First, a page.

BOND PRICING. Review of Basic Principles & Another Way of Looking at Bond Prices. Basic Present Value/Future Value. Rearranging gives:. More General Relationship. i = annual nominal rate p = # of periods per year i/p = periodic discount rate n = # of years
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BOND PRICING
Review of Basic Principles
&
Another Way of Looking at Bond Prices
Rearranging gives:
i = annual nominal rate
p = # of periods per year
i/p = periodic discount rate
n = # of years
n*p= Total # of periods
or
Mortgage to Mortgages
In these cases, the annual nominal rate, i, is good enough to rank investments
Only when you are comparing across classes, do you have to worry about controlling for compounding
Matters more at higher yields
paid by the issuer
Is it reasonable to believe that the right discount rate for cash flows received thirty years from now is the same as that for discounting cash flows received in 6 months?
The right answer is “NO” – but traditional bond pricing uses a single discount rate so we will too – for a while.
Note that almost all calculators
Return the periodic discount rate,
r, expressed in % not decimal.
However, EXCEL works in decimal
rates of return, not %.
vary with the Discount Rate in a predictable way
N=4
i=8
PMT=10
FV=100
Solve for PV=106.624254
N=3
i=9
PMT=10
FV=100
Solve for PV=102.5313
Notice that the investor required yield for cash flows received four years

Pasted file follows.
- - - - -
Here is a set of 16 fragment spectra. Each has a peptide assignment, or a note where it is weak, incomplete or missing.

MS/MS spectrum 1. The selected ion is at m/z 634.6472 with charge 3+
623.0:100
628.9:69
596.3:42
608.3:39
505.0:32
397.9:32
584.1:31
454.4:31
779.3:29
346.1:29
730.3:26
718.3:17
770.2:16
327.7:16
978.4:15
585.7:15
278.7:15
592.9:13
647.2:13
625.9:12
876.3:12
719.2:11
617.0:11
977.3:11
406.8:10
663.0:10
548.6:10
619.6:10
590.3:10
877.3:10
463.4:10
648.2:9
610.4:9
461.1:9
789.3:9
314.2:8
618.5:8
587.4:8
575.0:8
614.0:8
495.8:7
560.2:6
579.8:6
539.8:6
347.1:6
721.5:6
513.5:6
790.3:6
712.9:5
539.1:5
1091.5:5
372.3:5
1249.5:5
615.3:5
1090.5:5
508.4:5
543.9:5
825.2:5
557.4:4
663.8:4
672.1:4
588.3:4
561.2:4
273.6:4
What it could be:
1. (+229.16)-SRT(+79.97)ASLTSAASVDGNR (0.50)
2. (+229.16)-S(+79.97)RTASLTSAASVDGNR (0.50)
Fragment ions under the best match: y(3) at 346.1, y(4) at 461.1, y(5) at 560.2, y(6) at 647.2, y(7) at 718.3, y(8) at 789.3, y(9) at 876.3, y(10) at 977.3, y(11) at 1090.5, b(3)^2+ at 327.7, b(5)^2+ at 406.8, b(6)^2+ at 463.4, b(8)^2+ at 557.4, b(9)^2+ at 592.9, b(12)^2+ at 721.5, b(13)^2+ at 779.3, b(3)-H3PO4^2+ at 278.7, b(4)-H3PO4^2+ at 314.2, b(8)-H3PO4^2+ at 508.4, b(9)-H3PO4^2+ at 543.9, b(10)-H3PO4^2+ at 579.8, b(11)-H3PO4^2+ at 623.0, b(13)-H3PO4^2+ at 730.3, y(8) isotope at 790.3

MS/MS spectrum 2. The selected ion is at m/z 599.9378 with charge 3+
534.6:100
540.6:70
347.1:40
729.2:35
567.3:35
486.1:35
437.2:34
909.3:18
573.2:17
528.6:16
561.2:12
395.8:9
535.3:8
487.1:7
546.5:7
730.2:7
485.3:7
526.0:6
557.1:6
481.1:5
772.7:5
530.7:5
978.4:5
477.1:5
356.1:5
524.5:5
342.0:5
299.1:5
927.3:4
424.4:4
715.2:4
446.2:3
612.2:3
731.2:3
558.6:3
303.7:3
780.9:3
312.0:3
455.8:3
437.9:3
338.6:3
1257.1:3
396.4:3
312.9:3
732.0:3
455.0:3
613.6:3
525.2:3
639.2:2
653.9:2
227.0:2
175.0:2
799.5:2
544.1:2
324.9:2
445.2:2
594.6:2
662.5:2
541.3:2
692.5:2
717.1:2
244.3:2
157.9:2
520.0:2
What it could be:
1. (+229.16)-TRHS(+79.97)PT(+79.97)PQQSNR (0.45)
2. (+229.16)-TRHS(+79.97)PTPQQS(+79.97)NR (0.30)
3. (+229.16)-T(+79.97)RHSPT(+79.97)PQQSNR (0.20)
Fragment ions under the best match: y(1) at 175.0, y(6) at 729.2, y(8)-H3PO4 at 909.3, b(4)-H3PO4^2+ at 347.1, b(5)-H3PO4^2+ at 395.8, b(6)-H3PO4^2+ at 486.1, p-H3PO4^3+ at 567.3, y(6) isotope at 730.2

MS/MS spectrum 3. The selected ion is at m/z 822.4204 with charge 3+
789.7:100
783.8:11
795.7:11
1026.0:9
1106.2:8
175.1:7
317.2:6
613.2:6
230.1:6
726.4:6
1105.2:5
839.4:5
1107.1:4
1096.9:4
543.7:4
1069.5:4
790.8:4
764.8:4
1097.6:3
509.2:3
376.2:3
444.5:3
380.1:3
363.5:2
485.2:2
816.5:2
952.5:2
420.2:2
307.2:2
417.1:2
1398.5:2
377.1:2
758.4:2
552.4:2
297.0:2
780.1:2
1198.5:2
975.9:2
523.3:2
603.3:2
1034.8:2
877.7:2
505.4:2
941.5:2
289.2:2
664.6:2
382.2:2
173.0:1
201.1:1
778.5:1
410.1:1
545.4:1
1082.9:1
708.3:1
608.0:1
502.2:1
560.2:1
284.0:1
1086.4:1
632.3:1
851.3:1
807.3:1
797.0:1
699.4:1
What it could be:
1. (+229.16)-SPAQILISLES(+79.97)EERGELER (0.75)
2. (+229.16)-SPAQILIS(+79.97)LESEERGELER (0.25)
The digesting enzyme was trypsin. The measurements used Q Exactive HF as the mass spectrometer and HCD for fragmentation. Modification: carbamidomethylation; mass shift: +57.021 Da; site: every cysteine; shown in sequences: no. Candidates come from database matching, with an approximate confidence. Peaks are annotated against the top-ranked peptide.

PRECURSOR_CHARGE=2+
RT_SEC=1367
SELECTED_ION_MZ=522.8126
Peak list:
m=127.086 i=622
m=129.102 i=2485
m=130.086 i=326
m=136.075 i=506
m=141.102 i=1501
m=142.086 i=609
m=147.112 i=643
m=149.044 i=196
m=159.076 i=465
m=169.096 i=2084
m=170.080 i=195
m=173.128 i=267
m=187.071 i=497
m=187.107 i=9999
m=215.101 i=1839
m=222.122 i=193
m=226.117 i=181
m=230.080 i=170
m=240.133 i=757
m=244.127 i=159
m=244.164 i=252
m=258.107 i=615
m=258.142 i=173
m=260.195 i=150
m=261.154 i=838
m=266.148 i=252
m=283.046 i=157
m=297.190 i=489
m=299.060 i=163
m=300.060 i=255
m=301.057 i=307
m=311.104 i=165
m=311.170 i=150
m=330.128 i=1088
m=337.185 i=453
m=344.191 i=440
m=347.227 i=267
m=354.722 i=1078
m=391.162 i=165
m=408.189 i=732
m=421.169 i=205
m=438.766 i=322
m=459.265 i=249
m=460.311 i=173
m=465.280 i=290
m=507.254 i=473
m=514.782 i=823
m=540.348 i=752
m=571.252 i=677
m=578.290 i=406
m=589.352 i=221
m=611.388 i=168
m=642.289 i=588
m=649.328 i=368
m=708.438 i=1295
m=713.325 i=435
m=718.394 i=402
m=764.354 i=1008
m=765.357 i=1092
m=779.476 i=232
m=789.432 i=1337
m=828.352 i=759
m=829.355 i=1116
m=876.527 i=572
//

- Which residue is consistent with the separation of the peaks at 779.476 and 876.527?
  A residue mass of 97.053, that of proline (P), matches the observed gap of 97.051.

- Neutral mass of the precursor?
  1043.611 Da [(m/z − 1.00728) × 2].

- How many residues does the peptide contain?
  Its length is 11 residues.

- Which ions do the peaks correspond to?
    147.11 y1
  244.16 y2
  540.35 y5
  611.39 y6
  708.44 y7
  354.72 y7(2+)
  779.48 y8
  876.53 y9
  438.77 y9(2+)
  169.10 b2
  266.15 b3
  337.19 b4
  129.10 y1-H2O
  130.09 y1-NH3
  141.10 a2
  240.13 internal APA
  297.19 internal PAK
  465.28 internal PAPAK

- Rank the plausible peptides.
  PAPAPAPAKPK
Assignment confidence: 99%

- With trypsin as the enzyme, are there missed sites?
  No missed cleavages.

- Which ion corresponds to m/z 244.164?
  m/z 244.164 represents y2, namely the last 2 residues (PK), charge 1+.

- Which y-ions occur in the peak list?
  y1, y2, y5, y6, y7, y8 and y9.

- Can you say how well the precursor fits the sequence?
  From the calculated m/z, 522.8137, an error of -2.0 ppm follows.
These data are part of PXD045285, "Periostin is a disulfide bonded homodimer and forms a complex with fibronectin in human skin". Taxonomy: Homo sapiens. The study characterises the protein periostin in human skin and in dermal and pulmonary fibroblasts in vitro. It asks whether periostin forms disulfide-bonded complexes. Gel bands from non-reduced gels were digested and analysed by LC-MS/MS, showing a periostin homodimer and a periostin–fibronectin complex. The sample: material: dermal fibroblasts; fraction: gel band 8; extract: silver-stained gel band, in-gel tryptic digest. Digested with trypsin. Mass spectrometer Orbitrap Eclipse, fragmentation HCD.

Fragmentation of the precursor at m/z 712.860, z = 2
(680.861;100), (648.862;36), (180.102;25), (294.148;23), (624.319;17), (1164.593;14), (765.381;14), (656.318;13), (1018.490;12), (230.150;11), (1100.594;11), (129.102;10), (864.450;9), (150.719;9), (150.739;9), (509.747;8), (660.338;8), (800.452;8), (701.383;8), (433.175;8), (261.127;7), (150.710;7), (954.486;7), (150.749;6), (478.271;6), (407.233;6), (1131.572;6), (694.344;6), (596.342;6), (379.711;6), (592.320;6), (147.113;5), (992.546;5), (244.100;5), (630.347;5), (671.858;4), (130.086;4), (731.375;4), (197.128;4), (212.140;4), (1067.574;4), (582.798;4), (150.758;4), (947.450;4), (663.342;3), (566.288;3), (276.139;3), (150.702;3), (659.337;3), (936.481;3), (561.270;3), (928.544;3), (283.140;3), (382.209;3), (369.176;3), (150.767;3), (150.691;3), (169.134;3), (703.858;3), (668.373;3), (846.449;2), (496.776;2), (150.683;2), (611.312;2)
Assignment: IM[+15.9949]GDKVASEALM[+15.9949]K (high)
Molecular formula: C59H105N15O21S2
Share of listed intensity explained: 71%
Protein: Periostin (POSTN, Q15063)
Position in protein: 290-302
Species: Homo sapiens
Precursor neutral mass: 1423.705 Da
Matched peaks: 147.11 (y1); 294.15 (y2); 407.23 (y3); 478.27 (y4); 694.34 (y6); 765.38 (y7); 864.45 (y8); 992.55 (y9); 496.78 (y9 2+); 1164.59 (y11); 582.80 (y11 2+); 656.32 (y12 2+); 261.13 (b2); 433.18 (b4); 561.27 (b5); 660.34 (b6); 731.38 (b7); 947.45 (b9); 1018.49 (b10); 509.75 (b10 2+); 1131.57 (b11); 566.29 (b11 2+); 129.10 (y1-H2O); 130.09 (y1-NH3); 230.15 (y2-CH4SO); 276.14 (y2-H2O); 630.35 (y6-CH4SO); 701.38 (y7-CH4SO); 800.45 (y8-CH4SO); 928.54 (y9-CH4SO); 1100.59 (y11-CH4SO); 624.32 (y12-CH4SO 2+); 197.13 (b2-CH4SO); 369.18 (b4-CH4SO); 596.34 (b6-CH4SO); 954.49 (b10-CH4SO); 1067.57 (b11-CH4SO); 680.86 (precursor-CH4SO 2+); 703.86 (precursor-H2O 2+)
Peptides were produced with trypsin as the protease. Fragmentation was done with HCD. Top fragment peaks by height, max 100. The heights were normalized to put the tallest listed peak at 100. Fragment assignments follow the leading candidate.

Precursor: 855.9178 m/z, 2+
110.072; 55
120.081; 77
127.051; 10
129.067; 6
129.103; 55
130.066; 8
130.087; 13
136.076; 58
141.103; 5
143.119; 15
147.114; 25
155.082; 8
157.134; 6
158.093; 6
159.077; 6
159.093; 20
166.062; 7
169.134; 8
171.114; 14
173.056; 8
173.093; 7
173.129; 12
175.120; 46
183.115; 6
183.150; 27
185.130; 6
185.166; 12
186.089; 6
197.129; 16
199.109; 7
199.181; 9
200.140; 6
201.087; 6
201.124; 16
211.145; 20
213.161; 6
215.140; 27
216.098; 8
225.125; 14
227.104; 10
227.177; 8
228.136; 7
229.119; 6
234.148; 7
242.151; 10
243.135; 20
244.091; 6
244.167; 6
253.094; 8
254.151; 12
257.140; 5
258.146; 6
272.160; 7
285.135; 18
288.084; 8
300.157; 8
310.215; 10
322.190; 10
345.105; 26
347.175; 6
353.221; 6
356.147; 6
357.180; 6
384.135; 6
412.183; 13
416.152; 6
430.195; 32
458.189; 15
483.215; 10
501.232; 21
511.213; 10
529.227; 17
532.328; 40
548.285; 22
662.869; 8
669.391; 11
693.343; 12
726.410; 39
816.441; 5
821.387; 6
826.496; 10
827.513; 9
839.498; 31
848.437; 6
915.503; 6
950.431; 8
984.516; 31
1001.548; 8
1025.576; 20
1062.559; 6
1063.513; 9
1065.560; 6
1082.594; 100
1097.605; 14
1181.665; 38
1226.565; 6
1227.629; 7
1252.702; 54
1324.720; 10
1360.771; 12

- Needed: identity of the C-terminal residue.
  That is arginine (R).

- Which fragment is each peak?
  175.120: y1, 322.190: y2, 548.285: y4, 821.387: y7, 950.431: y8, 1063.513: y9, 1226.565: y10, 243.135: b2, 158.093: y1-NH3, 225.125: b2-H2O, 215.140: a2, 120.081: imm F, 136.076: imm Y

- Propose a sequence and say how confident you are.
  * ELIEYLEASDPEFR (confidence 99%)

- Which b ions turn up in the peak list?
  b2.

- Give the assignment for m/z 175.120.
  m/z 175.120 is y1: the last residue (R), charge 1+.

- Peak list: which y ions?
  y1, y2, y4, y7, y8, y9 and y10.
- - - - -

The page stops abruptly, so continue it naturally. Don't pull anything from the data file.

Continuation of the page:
From now is 8%. However, the required yields for earlier cash flows are
Less than that.
The price calculated this way (106.95) is greater than the price
calculated using a constant 8% (106.62) because the early cash flows
are discounted at lower required yields
These three securities represent very different bundles
of cash flows
It seems unlikely that the market required yield for all three would be the same
With no-arbitrage pricing, the “yield” on these securities will vary reflecting the
Timing of the cash flows and the current yield curve.
Notes: 1) Zero coupon bond is undervalued using the six percent while the
12% coupon is overvalued. This is because all the cash flows from the zero come at t=20 where YTM was 6.27%.
2) Price difference is smaller when cash flows are similar to those of the 6% bond
3) A 6% bond would be perfectly priced (at par).
Note that every 10-year bond has a different YTM because each bond
represents a different combination of elements from the same yield curve.